This year marks the 200th anniversary of “The Legend of Sleepy Hollow,” which appeared in Washington Irving’s The Sketch Book of Geoffrey Crayon, Gent. in 1820. Many literary authorities consider it our nation’s oldest ghost story. For sure, it’s a Halloween staple. But out of all the spooky stories ever imagined, why has this one loomed so large for two centuries and counting?
As you might remember, “Legend” recounts the harrowing events that befall Ichabod Crane one autumn night in 1790. During his ride home from a harvest party — at which he was jilted by the woman he wants to marry — the superstitious schoolmaster meets a cloaked rider carrying his head on his saddle. The ensuing chase culminates with the Headless Horseman throwing his noggin at Ichabod, who is never seen again.
Irving leaves it up to the reader to decide whether the severed head is really a pumpkin and the horseman a rival for the affections of Crane’s hoped-for fiancée. He concludes: “The old country wives, however, who are the best judges of these matters, maintain to this day that Ichabod was spirited away by supernatural means; and it is a favorite story often told about the neighborhood round the winter evening fire.”
The history of this creepy little tale goes even deeper than you might imagine.
Old legend, new setting
Tales about headless specters were old hat when “The Legend of Sleepy Hollow” was published. They had been frightening people all over Europe since the Middle Ages. Some literary historians surmise that Irving was motivated to write one after reading “The Chase,” a poem his friend Sir Walter Scott had translated from an earlier work in German. Its plot, about a hunter haunted by the devil, may trace back even further, to Norse mythology.
Irving made the story entirely his own by setting it in America. This “Legend” takes place in Westchester County locales the author visited as a teen, when he decamped to Tarrytown one summer to escape a yellow fever epidemic in Manhattan. (In 1835, he would purchase a house nearby.) Sleepy Hollow’s Old Dutch Church and the surrounding graveyard where the hair-raising encounter occurs still sit along Route 9. (True “Legend” fanatics also will want to the visit the one-room schoolhouse in Kinderhook whose teacher, Jesse Merwin, allegedly provided the inspiration for Ichabod Crane.)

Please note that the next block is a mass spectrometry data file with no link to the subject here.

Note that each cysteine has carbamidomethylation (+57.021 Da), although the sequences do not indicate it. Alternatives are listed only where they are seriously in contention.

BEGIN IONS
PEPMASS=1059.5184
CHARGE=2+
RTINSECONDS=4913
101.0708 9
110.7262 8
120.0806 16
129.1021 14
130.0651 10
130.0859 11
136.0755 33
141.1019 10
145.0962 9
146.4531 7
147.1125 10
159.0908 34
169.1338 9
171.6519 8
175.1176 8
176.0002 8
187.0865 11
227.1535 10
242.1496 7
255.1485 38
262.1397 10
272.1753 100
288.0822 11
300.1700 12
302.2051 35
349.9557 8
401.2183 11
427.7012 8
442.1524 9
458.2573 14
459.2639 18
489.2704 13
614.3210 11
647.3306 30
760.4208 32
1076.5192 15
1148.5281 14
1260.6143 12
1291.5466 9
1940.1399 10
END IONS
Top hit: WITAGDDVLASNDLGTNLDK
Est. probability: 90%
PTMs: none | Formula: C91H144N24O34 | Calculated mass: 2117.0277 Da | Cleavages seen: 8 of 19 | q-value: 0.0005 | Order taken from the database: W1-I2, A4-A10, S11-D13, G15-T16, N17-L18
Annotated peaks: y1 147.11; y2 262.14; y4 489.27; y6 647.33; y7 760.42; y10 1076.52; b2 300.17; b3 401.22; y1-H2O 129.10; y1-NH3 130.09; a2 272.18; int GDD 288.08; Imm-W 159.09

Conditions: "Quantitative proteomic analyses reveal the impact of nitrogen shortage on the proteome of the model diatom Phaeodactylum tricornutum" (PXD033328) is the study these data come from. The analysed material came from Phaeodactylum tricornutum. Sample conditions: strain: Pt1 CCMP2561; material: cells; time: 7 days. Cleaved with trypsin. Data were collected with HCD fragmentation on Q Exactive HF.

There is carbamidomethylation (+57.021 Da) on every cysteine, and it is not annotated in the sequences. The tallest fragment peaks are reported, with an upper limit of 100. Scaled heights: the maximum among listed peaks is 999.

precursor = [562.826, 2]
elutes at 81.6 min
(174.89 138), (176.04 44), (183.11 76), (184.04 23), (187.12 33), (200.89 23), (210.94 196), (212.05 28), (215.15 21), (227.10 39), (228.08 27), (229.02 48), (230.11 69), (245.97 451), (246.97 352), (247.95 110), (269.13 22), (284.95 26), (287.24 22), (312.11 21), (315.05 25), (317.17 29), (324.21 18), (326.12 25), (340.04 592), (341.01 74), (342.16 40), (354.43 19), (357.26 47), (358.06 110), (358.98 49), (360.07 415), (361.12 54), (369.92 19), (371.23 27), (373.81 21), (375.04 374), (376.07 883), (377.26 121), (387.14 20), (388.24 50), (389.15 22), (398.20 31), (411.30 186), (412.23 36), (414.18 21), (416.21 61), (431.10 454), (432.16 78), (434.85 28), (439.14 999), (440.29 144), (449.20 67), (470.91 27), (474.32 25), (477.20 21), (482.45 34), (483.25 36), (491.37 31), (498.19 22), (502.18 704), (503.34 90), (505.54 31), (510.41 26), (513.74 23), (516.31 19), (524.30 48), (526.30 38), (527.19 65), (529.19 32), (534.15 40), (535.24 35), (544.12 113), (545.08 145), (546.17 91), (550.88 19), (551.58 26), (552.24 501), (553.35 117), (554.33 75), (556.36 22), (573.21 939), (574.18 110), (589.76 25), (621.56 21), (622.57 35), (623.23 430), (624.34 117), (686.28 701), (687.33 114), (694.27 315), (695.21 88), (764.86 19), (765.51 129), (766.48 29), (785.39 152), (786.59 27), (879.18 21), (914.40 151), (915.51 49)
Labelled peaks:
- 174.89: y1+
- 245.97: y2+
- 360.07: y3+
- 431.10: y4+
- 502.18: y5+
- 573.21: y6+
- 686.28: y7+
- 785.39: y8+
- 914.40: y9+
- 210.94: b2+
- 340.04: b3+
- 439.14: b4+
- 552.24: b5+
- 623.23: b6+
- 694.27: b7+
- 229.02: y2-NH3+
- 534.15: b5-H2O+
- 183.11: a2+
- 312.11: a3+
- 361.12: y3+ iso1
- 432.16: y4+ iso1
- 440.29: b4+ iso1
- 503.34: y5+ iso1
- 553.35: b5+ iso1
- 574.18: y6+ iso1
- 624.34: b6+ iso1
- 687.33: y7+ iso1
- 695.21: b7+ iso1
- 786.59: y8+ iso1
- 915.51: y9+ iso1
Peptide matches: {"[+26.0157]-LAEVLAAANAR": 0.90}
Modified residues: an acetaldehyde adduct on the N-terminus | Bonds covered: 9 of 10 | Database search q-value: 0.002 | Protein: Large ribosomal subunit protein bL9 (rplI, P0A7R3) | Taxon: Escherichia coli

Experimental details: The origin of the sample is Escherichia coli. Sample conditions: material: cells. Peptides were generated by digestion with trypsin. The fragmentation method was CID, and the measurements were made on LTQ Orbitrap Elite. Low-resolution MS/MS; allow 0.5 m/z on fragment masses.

Irving further roots his “Legend” in U.S. soil by giving his characters the Dutch names of local families, such as Van Tassel. The horseman is reputed to be the ghost of a German mercenary fighting for the British during the American Revolution who was decapitated by a cannonball at the Battle of White Plains. While staying in Tarrytown, Irving may have heard accounts from old-timers about a Hessian soldier whose headless body lies in an unmarked grave in the Sleepy Hollow burying ground.
An enduring and terrifying mystery
Along with “Rip Van Winkle,” published a year earlier, “The Legend of Sleepy Hollow” helped to establish Irving as the first American writer to gain international renown. It has spawned countless film adaptations, ranging from the ridiculous (The Smurfs: The Legend of Smurfy Hollow) to the sublime (Tim Burton’s 1999 Sleepy Hollow, starring Johnny Depp). Much of the latter was shot in and around Tarrytown, including Rockefeller State Park Preserve.
So what’s behind the story’s continuing allure — which has prompted a whole town to change its name, and for 100,000 tourists to visit the place each October to this day? On one level, it provides a vivid link to our nation’s past. As American University Professor Lewis Grossman explains, “Irving intentionally constructed it as folklore rooted in the country’s history and traditions. Thus, it survives not only as a wonderfully written tale, but also — particularly through the immortal characters of Ichabod Crane and the Headless Horseman — as part of American popular culture and legend.”
From a more visceral standpoint, despite its 19th-century language “The Legend of Sleepy Hollow” continues to scare readers — the mark of any truly great ghost story. “It inspires people because it reminds them that there are still some American mysteries, some half-truths that may never be fully known — and that’s the whole point,” says historian Elizabeth Bradley, vice president of Programs and Engagement at Historic Hudson Valley (which maintains Irving’s house as a historic site). She adds that “The ‘Legend’ lends itself to any interpretation, and it continues to fascinate and terrify us in the best possible way.”
Providing a great way of introducing children to this literary classic without terrifying them, Historic Hudson Valley is presenting a free, online shadow puppet version of “The Legend” on Oct. 31. Featuring narration and music, it promises to be a real Halloween treat.